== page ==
Verto360 has been designing and building DIRTT custom prefabricated interiors for over five years now and in the process we’ve learned a thing or two about what’s possible, what works, what doesn’t – and what the real cost inputs and efficiencies are.

I’d like to focus on cost, as this is still the most oft asked question we field, thanks to the persistent and stubborn perception that building this way is significantly more costly than conventional builds.

If it’s better, it’s got to cost more – that is the assumption.

What we find when we can make an actual comparison, though, is that our build-outs while providing a superior fit and finish in less time, come in consistently within 5% of the cost conventional construction. Our experience is consistent with what DIRTT is finding across the continent.

Skeptical? Then let’s look at the numbers from the accounting firm MNP. Which used DIRTT to build its Calgary space. (MNP has some credibility when it comes to numbers. Wouldn’t you agree?)

When MNP considered using a custom prefabricated solution from DIRTT in 2012, the company was told by the local construction community in Calgary that it would cost $90 – $100 per square foot to build that way. At the time of this comparison, conventional construction would have cost $80 per square foot.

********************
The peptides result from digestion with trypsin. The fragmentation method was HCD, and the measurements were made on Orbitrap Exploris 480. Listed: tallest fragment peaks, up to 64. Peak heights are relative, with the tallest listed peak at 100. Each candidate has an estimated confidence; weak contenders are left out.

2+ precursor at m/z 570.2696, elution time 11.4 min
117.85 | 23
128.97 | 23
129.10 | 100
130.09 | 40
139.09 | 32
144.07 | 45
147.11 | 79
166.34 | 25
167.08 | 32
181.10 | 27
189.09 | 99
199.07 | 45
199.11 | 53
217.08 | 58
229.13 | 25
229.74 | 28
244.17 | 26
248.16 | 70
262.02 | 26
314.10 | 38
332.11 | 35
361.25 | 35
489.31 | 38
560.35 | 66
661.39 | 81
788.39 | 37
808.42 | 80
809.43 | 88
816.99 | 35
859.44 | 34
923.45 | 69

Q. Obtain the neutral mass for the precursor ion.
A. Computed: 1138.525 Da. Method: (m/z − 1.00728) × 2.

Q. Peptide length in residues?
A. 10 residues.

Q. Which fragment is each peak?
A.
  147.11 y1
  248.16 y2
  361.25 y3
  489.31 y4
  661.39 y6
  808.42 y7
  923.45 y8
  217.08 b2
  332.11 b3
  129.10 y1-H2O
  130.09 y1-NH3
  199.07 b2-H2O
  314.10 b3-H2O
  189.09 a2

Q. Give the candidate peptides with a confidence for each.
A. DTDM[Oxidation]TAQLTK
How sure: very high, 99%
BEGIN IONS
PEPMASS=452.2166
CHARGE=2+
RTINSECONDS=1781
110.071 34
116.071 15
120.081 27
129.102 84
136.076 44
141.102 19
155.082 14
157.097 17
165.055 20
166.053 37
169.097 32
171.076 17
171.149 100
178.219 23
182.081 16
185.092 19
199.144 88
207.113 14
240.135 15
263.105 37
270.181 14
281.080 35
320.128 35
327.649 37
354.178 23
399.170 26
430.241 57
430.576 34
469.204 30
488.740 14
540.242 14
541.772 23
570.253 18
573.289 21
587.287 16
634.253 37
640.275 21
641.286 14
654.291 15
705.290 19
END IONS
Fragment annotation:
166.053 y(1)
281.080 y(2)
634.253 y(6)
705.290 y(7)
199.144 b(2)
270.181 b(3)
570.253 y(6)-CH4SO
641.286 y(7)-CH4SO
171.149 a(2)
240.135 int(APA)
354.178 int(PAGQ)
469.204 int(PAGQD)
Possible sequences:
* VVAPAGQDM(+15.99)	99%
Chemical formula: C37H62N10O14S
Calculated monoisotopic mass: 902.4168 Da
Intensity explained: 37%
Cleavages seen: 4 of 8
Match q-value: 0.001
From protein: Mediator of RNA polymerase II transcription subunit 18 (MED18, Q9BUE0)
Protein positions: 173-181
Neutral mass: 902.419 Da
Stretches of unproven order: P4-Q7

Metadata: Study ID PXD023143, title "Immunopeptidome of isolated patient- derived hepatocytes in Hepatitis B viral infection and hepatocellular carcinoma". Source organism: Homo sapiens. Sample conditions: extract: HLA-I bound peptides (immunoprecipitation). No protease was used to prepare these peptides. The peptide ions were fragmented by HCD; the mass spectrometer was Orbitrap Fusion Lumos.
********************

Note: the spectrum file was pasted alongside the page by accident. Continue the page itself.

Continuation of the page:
As it turned out, the project was completed at a cost of $69 per square foot using DIRTT.

A fluke? Not at all. Although costs per square foot vary from project to project for many reasons including density, region and scope of work that kind of cost efficiency has been replicated time and time again over the past several years, right across the country. Hear it here in their own words

Who wouldn’t want to see savings like that?

Naturally, there’s always a “but” in these stories, isn’t there? In this case the “but” lies in the approach taken to the build-out in the first place. The secret formula to this success story, as it turns out, lies at the outset, during the design phase.

It’s in the design process that you determine if you win or lose on cost, schedule and quality. If developed using conventional methods of imagining what’s possible, your design will be inescapably conventional. In effect, you’re designing by default. When that’s the case, even a superior solution that’s presented will have to be dumbed down and made less efficient because it doesn’t fit the design or specification.

In other words, if what you want is a design that looks, smells and feels like drywall, then you’re opting for a more costly, less efficient outcome.

Here’s the thing: if you hear yourself saying: “it’s too early in the process to consider how we’re going to build it,” think again. Why limit your options? Why choose the same old road that’s defined building for the past half century?

The question is, what do you gain by NOT building differently? There must be some gain. Otherwise, you’d go by the numbers.